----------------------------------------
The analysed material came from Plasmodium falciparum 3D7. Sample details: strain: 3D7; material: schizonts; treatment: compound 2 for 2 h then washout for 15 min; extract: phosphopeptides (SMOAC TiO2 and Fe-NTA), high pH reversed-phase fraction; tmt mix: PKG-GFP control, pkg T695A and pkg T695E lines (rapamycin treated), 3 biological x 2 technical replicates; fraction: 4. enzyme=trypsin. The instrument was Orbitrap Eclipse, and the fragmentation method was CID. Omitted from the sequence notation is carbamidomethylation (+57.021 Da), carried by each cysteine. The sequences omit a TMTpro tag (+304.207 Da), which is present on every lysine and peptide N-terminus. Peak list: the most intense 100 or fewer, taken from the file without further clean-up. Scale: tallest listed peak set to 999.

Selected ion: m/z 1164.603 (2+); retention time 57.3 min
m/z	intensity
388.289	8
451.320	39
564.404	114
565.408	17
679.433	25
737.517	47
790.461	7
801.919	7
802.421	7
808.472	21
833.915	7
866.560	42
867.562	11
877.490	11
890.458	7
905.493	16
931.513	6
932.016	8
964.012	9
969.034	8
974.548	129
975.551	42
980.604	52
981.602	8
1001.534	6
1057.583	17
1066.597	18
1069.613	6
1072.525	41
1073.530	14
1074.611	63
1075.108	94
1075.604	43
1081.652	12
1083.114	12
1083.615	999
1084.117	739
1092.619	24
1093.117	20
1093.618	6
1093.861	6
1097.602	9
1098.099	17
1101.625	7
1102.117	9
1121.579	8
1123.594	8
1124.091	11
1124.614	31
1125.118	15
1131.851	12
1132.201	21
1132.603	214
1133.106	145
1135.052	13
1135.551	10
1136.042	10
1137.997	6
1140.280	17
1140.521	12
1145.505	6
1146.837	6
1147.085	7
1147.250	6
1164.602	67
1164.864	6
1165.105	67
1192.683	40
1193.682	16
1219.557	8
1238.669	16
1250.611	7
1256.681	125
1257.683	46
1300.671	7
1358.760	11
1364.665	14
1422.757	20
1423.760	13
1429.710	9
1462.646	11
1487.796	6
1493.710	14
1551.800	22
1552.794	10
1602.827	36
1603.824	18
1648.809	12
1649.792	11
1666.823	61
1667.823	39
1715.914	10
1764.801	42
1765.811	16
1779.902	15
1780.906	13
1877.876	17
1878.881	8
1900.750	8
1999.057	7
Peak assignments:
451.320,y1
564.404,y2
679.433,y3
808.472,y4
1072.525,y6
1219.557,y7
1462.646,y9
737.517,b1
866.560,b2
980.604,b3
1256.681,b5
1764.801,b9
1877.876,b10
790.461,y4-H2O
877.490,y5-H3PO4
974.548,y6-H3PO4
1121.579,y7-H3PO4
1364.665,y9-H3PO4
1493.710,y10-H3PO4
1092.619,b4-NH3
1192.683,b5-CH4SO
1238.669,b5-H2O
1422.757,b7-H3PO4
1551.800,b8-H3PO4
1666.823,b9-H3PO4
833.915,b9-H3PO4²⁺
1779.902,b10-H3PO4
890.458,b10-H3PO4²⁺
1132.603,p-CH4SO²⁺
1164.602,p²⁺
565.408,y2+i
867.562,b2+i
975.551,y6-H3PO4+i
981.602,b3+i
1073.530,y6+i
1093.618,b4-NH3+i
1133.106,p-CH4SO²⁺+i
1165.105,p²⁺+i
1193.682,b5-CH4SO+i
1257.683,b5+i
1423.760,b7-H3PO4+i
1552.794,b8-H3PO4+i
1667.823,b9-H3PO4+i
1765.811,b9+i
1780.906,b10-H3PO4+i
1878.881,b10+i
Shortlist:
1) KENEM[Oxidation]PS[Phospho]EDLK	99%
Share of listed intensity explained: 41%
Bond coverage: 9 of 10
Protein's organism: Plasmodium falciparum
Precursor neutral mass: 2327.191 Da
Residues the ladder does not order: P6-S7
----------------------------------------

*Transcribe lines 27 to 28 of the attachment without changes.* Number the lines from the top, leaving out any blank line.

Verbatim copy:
981.602	8
1001.534	6